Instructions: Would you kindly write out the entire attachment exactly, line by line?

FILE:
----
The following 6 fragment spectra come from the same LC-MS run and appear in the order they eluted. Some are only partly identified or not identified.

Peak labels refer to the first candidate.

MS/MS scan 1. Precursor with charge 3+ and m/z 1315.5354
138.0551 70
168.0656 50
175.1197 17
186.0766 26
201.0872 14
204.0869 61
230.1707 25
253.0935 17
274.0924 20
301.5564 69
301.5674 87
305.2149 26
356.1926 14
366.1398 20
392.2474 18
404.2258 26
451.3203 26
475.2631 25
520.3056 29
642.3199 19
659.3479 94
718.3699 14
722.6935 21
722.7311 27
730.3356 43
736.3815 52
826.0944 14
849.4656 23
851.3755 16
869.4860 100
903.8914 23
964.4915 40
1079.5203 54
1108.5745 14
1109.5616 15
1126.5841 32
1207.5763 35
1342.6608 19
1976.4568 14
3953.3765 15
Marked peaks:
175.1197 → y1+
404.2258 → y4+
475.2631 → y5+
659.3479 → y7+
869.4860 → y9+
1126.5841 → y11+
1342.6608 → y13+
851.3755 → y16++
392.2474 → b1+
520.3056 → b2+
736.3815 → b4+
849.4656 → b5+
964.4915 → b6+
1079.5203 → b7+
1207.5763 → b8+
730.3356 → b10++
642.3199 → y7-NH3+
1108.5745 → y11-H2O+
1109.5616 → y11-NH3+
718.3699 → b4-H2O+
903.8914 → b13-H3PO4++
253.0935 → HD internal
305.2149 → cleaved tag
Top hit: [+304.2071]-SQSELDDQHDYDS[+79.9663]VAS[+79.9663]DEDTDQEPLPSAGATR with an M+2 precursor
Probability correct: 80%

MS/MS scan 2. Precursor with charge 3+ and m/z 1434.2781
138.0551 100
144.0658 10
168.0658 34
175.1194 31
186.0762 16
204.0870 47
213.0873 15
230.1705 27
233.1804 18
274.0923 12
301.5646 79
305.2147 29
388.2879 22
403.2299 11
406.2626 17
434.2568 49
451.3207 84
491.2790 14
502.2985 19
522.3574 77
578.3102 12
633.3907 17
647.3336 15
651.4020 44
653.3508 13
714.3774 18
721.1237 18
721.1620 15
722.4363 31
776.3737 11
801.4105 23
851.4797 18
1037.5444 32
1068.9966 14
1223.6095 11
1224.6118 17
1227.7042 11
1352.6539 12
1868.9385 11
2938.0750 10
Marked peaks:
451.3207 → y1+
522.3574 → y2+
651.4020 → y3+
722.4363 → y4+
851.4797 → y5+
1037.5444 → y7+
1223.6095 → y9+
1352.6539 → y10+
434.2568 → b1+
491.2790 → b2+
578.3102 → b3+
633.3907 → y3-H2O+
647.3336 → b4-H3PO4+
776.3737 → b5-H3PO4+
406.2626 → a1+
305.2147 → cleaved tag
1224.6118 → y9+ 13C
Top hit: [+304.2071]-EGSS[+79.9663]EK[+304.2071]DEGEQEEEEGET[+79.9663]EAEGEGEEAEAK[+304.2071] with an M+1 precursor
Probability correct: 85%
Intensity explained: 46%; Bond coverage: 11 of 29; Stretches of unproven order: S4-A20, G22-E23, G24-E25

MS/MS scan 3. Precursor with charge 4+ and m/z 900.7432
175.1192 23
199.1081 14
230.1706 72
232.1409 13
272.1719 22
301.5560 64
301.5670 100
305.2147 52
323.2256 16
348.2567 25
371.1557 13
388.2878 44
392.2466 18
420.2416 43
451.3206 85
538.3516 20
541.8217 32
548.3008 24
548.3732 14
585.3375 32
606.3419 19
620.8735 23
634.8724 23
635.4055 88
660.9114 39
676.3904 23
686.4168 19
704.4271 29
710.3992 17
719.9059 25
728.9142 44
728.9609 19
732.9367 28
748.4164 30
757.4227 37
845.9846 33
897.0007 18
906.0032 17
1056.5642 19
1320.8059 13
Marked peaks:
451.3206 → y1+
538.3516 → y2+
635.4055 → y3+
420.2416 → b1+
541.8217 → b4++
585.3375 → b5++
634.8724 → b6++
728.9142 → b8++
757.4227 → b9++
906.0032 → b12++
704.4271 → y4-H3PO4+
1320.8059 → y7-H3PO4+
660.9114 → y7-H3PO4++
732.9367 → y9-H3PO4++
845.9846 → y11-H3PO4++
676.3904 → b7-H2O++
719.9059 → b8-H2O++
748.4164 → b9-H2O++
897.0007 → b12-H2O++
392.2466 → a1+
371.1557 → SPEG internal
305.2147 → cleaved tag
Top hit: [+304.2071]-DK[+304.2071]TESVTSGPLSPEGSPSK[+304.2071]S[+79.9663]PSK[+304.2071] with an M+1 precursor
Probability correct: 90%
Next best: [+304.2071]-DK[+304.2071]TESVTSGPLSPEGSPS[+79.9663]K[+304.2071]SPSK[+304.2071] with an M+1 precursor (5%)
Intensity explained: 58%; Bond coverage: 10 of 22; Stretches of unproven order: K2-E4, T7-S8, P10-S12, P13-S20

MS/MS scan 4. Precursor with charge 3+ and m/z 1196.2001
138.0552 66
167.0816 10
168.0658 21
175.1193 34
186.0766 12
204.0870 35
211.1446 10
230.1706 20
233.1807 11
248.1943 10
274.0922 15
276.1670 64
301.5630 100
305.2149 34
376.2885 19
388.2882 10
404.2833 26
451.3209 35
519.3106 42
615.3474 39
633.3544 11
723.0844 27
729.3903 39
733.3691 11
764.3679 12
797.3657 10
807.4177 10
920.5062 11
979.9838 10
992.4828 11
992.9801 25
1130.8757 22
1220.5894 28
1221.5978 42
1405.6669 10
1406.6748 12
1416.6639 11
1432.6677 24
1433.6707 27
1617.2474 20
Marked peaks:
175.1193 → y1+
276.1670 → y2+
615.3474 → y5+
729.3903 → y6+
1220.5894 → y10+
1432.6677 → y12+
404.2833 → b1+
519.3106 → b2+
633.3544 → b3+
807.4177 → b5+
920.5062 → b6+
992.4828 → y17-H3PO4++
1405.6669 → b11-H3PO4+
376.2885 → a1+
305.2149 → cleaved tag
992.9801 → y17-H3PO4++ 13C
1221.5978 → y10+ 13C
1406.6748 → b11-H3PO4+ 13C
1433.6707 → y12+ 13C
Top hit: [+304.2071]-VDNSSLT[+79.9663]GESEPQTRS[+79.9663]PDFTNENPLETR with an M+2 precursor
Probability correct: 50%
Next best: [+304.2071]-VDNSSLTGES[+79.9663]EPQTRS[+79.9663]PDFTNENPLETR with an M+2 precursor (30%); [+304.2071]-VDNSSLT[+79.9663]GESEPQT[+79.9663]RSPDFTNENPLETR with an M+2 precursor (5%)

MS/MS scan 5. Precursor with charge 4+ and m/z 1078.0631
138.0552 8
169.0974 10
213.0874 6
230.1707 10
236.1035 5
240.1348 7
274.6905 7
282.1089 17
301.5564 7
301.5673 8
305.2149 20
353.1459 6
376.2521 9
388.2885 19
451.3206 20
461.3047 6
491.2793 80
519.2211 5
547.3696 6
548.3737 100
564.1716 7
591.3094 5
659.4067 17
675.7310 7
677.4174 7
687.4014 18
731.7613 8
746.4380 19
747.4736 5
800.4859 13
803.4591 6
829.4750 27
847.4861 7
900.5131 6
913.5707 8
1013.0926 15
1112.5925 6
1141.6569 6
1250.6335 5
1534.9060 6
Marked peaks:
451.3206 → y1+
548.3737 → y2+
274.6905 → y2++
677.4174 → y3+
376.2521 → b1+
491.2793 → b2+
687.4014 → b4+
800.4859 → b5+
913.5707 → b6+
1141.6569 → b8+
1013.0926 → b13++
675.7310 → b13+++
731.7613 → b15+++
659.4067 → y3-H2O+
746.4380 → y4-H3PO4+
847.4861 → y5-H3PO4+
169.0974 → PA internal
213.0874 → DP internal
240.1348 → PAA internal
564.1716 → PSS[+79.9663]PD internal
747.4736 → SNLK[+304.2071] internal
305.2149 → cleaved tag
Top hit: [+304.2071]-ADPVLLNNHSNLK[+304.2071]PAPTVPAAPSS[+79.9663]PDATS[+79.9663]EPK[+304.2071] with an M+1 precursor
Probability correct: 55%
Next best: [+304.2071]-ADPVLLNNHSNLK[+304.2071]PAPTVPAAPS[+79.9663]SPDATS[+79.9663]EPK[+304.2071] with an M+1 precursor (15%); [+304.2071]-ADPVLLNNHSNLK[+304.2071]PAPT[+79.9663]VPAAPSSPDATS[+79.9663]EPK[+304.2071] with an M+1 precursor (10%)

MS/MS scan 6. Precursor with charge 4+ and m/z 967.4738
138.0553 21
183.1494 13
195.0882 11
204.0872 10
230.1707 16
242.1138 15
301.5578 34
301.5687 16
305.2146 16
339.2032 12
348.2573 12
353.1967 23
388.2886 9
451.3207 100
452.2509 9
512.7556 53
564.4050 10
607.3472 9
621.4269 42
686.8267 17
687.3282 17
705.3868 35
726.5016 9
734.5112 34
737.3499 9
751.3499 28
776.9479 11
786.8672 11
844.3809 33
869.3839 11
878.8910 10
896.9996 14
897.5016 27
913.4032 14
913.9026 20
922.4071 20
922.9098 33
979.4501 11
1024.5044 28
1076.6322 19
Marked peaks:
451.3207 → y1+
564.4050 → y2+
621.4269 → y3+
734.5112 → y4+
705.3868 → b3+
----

The following 6 fragment spectra come from the same LC-MS run and appear in the order they eluted. Some are only partly identified or not identified.

Peak labels refer to the first candidate.

MS/MS scan 1. Precursor with charge 3+ and m/z 1315.5354
138.0551 70
168.0656 50
175.1197 17
186.0766 26
201.0872 14
204.0869 61
230.1707 25
253.0935 17
274.0924 20
301.5564 69
301.5674 87
305.2149 26
356.1926 14
366.1398 20
392.2474 18
404.2258 26
451.3203 26
475.2631 25
520.3056 29
642.3199 19
659.3479 94
718.3699 14
722.6935 21
722.7311 27
730.3356 43
736.3815 52
826.0944 14
849.4656 23
851.3755 16
869.4860 100
903.8914 23
964.4915 40
1079.5203 54
1108.5745 14
1109.5616 15
1126.5841 32
1207.5763 35
1342.6608 19
1976.4568 14
3953.3765 15
Marked peaks:
175.1197 → y1+
404.2258 → y4+
475.2631 → y5+
659.3479 → y7+
869.4860 → y9+
1126.5841 → y11+
1342.6608 → y13+
851.3755 → y16++
392.2474 → b1+
520.3056 → b2+
736.3815 → b4+
849.4656 → b5+
964.4915 → b6+
1079.5203 → b7+
1207.5763 → b8+
730.3356 → b10++
642.3199 → y7-NH3+
1108.5745 → y11-H2O+
1109.5616 → y11-NH3+
718.3699 → b4-H2O+
903.8914 → b13-H3PO4++
253.0935 → HD internal
305.2149 → cleaved tag
Top hit: [+304.2071]-SQSELDDQHDYDS[+79.9663]VAS[+79.9663]DEDTDQEPLPSAGATR with an M+2 precursor
Probability correct: 80%

MS/MS scan 2. Precursor with charge 3+ and m/z 1434.2781
138.0551 100
144.0658 10
168.0658 34
175.1194 31
186.0762 16
204.0870 47
213.0873 15
230.1705 27
233.1804 18
274.0923 12
301.5646 79
305.2147 29
388.2879 22
403.2299 11
406.2626 17
434.2568 49
451.3207 84
491.2790 14
502.2985 19
522.3574 77
578.3102 12
633.3907 17
647.3336 15
651.4020 44
653.3508 13
714.3774 18
721.1237 18
721.1620 15
722.4363 31
776.3737 11
801.4105 23
851.4797 18
1037.5444 32
1068.9966 14
1223.6095 11
1224.6118 17
1227.7042 11
1352.6539 12
1868.9385 11
2938.0750 10
Marked peaks:
451.3207 → y1+
522.3574 → y2+
651.4020 → y3+
722.4363 → y4+
851.4797 → y5+
1037.5444 → y7+
1223.6095 → y9+
1352.6539 → y10+
434.2568 → b1+
491.2790 → b2+
578.3102 → b3+
633.3907 → y3-H2O+
647.3336 → b4-H3PO4+
776.3737 → b5-H3PO4+
406.2626 → a1+
305.2147 → cleaved tag
1224.6118 → y9+ 13C
Top hit: [+304.2071]-EGSS[+79.9663]EK[+304.2071]DEGEQEEEEGET[+79.9663]EAEGEGEEAEAK[+304.2071] with an M+1 precursor
Probability correct: 85%
Intensity explained: 46%; Bond coverage: 11 of 29; Stretches of unproven order: S4-A20, G22-E23, G24-E25

MS/MS scan 3. Precursor with charge 4+ and m/z 900.7432
175.1192 23
199.1081 14
230.1706 72
232.1409 13
272.1719 22
301.5560 64
301.5670 100
305.2147 52
323.2256 16
348.2567 25
371.1557 13
388.2878 44
392.2466 18
420.2416 43
451.3206 85
538.3516 20
541.8217 32
548.3008 24
548.3732 14
585.3375 32
606.3419 19
620.8735 23
634.8724 23
635.4055 88
660.9114 39
676.3904 23
686.4168 19
704.4271 29
710.3992 17
719.9059 25
728.9142 44
728.9609 19
732.9367 28
748.4164 30
757.4227 37
845.9846 33
897.0007 18
906.0032 17
1056.5642 19
1320.8059 13
Marked peaks:
451.3206 → y1+
538.3516 → y2+
635.4055 → y3+
420.2416 → b1+
541.8217 → b4++
585.3375 → b5++
634.8724 → b6++
728.9142 → b8++
757.4227 → b9++
906.0032 → b12++
704.4271 → y4-H3PO4+
1320.8059 → y7-H3PO4+
660.9114 → y7-H3PO4++
732.9367 → y9-H3PO4++
845.9846 → y11-H3PO4++
676.3904 → b7-H2O++
719.9059 → b8-H2O++
748.4164 → b9-H2O++
897.0007 → b12-H2O++
392.2466 → a1+
371.1557 → SPEG internal
305.2147 → cleaved tag
Top hit: [+304.2071]-DK[+304.2071]TESVTSGPLSPEGSPSK[+304.2071]S[+79.9663]PSK[+304.2071] with an M+1 precursor
Probability correct: 90%
Next best: [+304.2071]-DK[+304.2071]TESVTSGPLSPEGSPS[+79.9663]K[+304.2071]SPSK[+304.2071] with an M+1 precursor (5%)
Intensity explained: 58%; Bond coverage: 10 of 22; Stretches of unproven order: K2-E4, T7-S8, P10-S12, P13-S20

MS/MS scan 4. Precursor with charge 3+ and m/z 1196.2001
138.0552 66
167.0816 10
168.0658 21
175.1193 34
186.0766 12
204.0870 35
211.1446 10
230.1706 20
233.1807 11
248.1943 10
274.0922 15
276.1670 64
301.5630 100
305.2149 34
376.2885 19
388.2882 10
404.2833 26
451.3209 35
519.3106 42
615.3474 39
633.3544 11
723.0844 27
729.3903 39
733.3691 11
764.3679 12
797.3657 10
807.4177 10
920.5062 11
979.9838 10
992.4828 11
992.9801 25
1130.8757 22
1220.5894 28
1221.5978 42
1405.6669 10
1406.6748 12
1416.6639 11
1432.6677 24
1433.6707 27
1617.2474 20
Marked peaks:
175.1193 → y1+
276.1670 → y2+
615.3474 → y5+
729.3903 → y6+
1220.5894 → y10+
1432.6677 → y12+
404.2833 → b1+
519.3106 → b2+
633.3544 → b3+
807.4177 → b5+
920.5062 → b6+
992.4828 → y17-H3PO4++
1405.6669 → b11-H3PO4+
376.2885 → a1+
305.2149 → cleaved tag
992.9801 → y17-H3PO4++ 13C
1221.5978 → y10+ 13C
1406.6748 → b11-H3PO4+ 13C
1433.6707 → y12+ 13C
Top hit: [+304.2071]-VDNSSLT[+79.9663]GESEPQTRS[+79.9663]PDFTNENPLETR with an M+2 precursor
Probability correct: 50%
Next best: [+304.2071]-VDNSSLTGES[+79.9663]EPQTRS[+79.9663]PDFTNENPLETR with an M+2 precursor (30%); [+304.2071]-VDNSSLT[+79.9663]GESEPQT[+79.9663]RSPDFTNENPLETR with an M+2 precursor (5%)

MS/MS scan 5. Precursor with charge 4+ and m/z 1078.0631
138.0552 8
169.0974 10
213.0874 6
230.1707 10
236.1035 5
240.1348 7
274.6905 7
282.1089 17
301.5564 7
301.5673 8
305.2149 20
353.1459 6
376.2521 9
388.2885 19
451.3206 20
461.3047 6
491.2793 80
519.2211 5
547.3696 6
548.3737 100
564.1716 7
591.3094 5
659.4067 17
675.7310 7
677.4174 7
687.4014 18
731.7613 8
746.4380 19
747.4736 5
800.4859 13
803.4591 6
829.4750 27
847.4861 7
900.5131 6
913.5707 8
1013.0926 15
1112.5925 6
1141.6569 6
1250.6335 5
1534.9060 6
Marked peaks:
451.3206 → y1+
548.3737 → y2+
274.6905 → y2++
677.4174 → y3+
376.2521 → b1+
491.2793 → b2+
687.4014 → b4+
800.4859 → b5+
913.5707 → b6+
1141.6569 → b8+
1013.0926 → b13++
675.7310 → b13+++
731.7613 → b15+++
659.4067 → y3-H2O+
746.4380 → y4-H3PO4+
847.4861 → y5-H3PO4+
169.0974 → PA internal
213.0874 → DP internal
240.1348 → PAA internal
564.1716 → PSS[+79.9663]PD internal
747.4736 → SNLK[+304.2071] internal
305.2149 → cleaved tag
Top hit: [+304.2071]-ADPVLLNNHSNLK[+304.2071]PAPTVPAAPSS[+79.9663]PDATS[+79.9663]EPK[+304.2071] with an M+1 precursor
Probability correct: 55%
Next best: [+304.2071]-ADPVLLNNHSNLK[+304.2071]PAPTVPAAPS[+79.9663]SPDATS[+79.9663]EPK[+304.2071] with an M+1 precursor (15%); [+304.2071]-ADPVLLNNHSNLK[+304.2071]PAPT[+79.9663]VPAAPSSPDATS[+79.9663]EPK[+304.2071] with an M+1 precursor (10%)

MS/MS scan 6. Precursor with charge 4+ and m/z 967.4738
138.0553 21
183.1494 13
195.0882 11
204.0872 10
230.1707 16
242.1138 15
301.5578 34
301.5687 16
305.2146 16
339.2032 12
348.2573 12
353.1967 23
388.2886 9
451.3207 100
452.2509 9
512.7556 53
564.4050 10
607.3472 9
621.4269 42
686.8267 17
687.3282 17
705.3868 35
726.5016 9
734.5112 34
737.3499 9
751.3499 28
776.9479 11
786.8672 11
844.3809 33
869.3839 11
878.8910 10
896.9996 14
897.5016 27
913.4032 14
913.9026 20
922.4071 20
922.9098 33
979.4501 11
1024.5044 28
1076.6322 19
Marked peaks:
451.3207 → y1+
564.4050 → y2+
621.4269 → y3+
734.5112 → y4+
705.3868 → b3+